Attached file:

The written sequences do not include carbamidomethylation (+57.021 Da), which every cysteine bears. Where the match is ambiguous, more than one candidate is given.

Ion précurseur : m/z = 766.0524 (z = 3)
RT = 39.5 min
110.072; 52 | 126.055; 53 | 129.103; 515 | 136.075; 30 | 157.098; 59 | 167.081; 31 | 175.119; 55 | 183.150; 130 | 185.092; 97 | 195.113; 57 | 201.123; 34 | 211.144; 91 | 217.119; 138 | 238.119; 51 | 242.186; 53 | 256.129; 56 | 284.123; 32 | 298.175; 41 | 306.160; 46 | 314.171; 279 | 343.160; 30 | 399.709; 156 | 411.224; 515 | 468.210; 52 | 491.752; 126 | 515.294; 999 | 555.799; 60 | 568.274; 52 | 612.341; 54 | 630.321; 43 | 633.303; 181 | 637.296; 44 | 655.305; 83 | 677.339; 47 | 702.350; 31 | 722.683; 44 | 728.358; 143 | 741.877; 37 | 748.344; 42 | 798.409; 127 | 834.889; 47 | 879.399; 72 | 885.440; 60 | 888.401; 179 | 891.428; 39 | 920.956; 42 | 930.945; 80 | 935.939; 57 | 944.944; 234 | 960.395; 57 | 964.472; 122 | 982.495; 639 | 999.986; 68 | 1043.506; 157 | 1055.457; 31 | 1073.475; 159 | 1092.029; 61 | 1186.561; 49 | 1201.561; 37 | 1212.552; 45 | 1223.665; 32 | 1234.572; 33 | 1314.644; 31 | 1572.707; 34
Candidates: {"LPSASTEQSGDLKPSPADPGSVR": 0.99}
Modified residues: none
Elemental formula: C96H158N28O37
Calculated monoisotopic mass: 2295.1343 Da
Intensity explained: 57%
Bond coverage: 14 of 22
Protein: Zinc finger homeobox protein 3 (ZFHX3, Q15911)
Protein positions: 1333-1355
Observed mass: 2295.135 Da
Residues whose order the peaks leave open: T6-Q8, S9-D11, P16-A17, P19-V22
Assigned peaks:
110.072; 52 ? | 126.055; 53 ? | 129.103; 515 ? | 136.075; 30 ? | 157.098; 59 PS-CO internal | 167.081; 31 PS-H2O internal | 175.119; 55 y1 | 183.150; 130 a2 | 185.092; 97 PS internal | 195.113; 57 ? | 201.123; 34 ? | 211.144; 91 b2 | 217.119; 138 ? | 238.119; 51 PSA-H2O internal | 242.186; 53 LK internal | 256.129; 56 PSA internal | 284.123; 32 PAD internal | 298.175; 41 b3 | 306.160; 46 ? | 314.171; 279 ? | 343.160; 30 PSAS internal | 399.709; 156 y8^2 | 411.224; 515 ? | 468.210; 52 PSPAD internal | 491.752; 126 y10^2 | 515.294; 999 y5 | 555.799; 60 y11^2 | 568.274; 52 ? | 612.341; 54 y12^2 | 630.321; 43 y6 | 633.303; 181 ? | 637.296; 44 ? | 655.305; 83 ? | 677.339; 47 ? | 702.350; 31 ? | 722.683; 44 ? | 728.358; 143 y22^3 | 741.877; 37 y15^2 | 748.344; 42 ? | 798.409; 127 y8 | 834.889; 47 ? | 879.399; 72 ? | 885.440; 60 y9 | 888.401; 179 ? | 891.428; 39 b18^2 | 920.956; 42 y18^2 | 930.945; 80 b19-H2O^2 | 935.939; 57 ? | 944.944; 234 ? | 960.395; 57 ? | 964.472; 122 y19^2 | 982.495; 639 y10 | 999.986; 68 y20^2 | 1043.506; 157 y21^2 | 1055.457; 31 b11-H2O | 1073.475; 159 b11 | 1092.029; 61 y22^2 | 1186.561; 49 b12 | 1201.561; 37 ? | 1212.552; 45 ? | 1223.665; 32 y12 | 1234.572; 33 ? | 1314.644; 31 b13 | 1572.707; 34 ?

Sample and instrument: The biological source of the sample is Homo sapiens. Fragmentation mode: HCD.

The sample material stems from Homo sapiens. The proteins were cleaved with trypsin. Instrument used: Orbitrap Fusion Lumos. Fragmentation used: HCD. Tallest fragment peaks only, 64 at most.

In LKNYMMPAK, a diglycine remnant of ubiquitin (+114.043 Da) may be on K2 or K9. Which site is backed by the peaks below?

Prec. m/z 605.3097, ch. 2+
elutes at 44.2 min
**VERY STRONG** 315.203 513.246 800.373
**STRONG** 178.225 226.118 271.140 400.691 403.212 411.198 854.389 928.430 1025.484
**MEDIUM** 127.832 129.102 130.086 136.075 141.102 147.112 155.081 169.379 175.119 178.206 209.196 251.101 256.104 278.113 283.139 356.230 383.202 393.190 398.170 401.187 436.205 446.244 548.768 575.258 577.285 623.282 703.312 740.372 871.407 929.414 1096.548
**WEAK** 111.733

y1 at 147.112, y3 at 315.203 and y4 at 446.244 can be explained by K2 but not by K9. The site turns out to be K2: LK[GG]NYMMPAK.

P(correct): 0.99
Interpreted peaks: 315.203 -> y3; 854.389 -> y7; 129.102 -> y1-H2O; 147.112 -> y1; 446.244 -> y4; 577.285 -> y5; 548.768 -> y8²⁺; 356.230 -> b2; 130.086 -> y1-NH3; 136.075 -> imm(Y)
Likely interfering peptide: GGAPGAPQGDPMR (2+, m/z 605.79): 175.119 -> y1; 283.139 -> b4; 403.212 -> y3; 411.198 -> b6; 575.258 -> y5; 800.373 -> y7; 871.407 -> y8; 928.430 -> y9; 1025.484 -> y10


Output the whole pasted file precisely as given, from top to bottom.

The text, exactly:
The written sequences do not include carbamidomethylation (+57.021 Da), which every cysteine bears. Where the match is ambiguous, more than one candidate is given.

Ion précurseur : m/z = 766.0524 (z = 3)
RT = 39.5 min
110.072; 52 | 126.055; 53 | 129.103; 515 | 136.075; 30 | 157.098; 59 | 167.081; 31 | 175.119; 55 | 183.150; 130 | 185.092; 97 | 195.113; 57 | 201.123; 34 | 211.144; 91 | 217.119; 138 | 238.119; 51 | 242.186; 53 | 256.129; 56 | 284.123; 32 | 298.175; 41 | 306.160; 46 | 314.171; 279 | 343.160; 30 | 399.709; 156 | 411.224; 515 | 468.210; 52 | 491.752; 126 | 515.294; 999 | 555.799; 60 | 568.274; 52 | 612.341; 54 | 630.321; 43 | 633.303; 181 | 637.296; 44 | 655.305; 83 | 677.339; 47 | 702.350; 31 | 722.683; 44 | 728.358; 143 | 741.877; 37 | 748.344; 42 | 798.409; 127 | 834.889; 47 | 879.399; 72 | 885.440; 60 | 888.401; 179 | 891.428; 39 | 920.956; 42 | 930.945; 80 | 935.939; 57 | 944.944; 234 | 960.395; 57 | 964.472; 122 | 982.495; 639 | 999.986; 68 | 1043.506; 157 | 1055.457; 31 | 1073.475; 159 | 1092.029; 61 | 1186.561; 49 | 1201.561; 37 | 1212.552; 45 | 1223.665; 32 | 1234.572; 33 | 1314.644; 31 | 1572.707; 34
Candidates: {"LPSASTEQSGDLKPSPADPGSVR": 0.99}
Modified residues: none
Elemental formula: C96H158N28O37
Calculated monoisotopic mass: 2295.1343 Da
Intensity explained: 57%
Bond coverage: 14 of 22
Protein: Zinc finger homeobox protein 3 (ZFHX3, Q15911)
Protein positions: 1333-1355
Observed mass: 2295.135 Da
Residues whose order the peaks leave open: T6-Q8, S9-D11, P16-A17, P19-V22
Assigned peaks:
110.072; 52 ? | 126.055; 53 ? | 129.103; 515 ? | 136.075; 30 ? | 157.098; 59 PS-CO internal | 167.081; 31 PS-H2O internal | 175.119; 55 y1 | 183.150; 130 a2 | 185.092; 97 PS internal | 195.113; 57 ? | 201.123; 34 ? | 211.144; 91 b2 | 217.119; 138 ? | 238.119; 51 PSA-H2O internal | 242.186; 53 LK internal | 256.129; 56 PSA internal | 284.123; 32 PAD internal | 298.175; 41 b3 | 306.160; 46 ? | 314.171; 279 ? | 343.160; 30 PSAS internal | 399.709; 156 y8^2 | 411.224; 515 ? | 468.210; 52 PSPAD internal | 491.752; 126 y10^2 | 515.294; 999 y5 | 555.799; 60 y11^2 | 568.274; 52 ? | 612.341; 54 y12^2 | 630.321; 43 y6 | 633.303; 181 ? | 637.296; 44 ? | 655.305; 83 ? | 677.339; 47 ? | 702.350; 31 ? | 722.683; 44 ? | 728.358; 143 y22^3 | 741.877; 37 y15^2 | 748.344; 42 ? | 798.409; 127 y8 | 834.889; 47 ? | 879.399; 72 ? | 885.440; 60 y9 | 888.401; 179 ? | 891.428; 39 b18^2 | 920.956; 42 y18^2 | 930.945; 80 b19-H2O^2 | 935.939; 57 ? | 944.944; 234 ? | 960.395; 57 ? | 964.472; 122 y19^2 | 982.495; 639 y10 | 999.986; 68 y20^2 | 1043.506; 157 y21^2 | 1055.457; 31 b11-H2O | 1073.475; 159 b11 | 1092.029; 61 y22^2 | 1186.561; 49 b12 | 1201.561; 37 ? | 1212.552; 45 ? | 1223.665; 32 y12 | 1234.572; 33 ? | 1314.644; 31 b13 | 1572.707; 34 ?

Sample and instrument: The biological source of the sample is Homo sapiens. Fragmentation mode: HCD.

The sample material stems from Homo sapiens. The proteins were cleaved with trypsin. Instrument used: Orbitrap Fusion Lumos. Fragmentation used: HCD. Tallest fragment peaks only, 64 at most.

In LKNYMMPAK, a diglycine remnant of ubiquitin (+114.043 Da) may be on K2 or K9. Which site is backed by the peaks below?

Prec. m/z 605.3097, ch. 2+
elutes at 44.2 min
**VERY STRONG** 315.203 513.246 800.373
**STRONG** 178.225 226.118 271.140 400.691 403.212 411.198 854.389 928.430 1025.484
**MEDIUM** 127.832 129.102 130.086 136.075 141.102 147.112 155.081 169.379 175.119 178.206 209.196 251.101 256.104 278.113 283.139 356.230 383.202 393.190 398.170 401.187 436.205 446.244 548.768 575.258 577.285 623.282 703.312 740.372 871.407 929.414 1096.548
**WEAK** 111.733

y1 at 147.112, y3 at 315.203 and y4 at 446.244 can be explained by K2 but not by K9. The site turns out to be K2: LK[GG]NYMMPAK.

P(correct): 0.99
Interpreted peaks: 315.203 -> y3; 854.389 -> y7; 129.102 -> y1-H2O; 147.112 -> y1; 446.244 -> y4; 577.285 -> y5; 548.768 -> y8²⁺; 356.230 -> b2; 130.086 -> y1-NH3; 136.075 -> imm(Y)
Likely interfering peptide: GGAPGAPQGDPMR (2+, m/z 605.79): 175.119 -> y1; 283.139 -> b4; 403.212 -> y3; 411.198 -> b6; 575.258 -> y5; 800.373 -> y7; 871.407 -> y8; 928.430 -> y9; 1025.484 -> y10